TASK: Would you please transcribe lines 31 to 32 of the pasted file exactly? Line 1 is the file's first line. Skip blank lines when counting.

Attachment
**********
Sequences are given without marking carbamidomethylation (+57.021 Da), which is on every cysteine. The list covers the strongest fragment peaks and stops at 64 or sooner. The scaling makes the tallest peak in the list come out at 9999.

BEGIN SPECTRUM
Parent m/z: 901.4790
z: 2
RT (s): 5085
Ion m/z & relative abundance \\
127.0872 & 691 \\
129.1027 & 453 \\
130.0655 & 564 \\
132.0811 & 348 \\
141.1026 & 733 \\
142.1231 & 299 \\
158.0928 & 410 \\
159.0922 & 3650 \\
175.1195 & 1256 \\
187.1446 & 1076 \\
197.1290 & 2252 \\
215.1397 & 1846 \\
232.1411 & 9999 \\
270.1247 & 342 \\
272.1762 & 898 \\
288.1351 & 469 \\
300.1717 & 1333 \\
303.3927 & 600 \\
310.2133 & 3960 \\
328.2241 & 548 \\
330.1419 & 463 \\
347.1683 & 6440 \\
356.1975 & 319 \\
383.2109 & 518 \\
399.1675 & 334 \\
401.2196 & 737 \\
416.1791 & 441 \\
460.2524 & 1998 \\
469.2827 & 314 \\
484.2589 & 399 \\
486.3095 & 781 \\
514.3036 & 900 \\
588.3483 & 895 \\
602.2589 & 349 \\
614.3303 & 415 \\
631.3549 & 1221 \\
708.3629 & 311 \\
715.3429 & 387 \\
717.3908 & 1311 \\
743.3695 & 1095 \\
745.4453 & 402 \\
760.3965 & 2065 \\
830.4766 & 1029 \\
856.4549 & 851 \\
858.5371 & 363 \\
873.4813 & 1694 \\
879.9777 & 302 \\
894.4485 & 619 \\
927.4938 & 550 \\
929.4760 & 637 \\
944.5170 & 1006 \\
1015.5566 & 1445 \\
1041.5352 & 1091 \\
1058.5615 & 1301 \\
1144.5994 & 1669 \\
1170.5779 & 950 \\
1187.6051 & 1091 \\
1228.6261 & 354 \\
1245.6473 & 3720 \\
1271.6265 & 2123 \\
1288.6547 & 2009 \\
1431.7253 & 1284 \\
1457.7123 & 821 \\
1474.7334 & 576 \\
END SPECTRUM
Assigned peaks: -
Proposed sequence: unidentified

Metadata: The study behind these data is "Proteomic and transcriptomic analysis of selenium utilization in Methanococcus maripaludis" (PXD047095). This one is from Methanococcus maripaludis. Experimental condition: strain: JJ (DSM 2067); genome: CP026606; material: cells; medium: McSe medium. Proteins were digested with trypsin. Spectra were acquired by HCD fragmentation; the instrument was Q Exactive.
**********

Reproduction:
399.1675 & 334 \\
401.2196 & 737 \\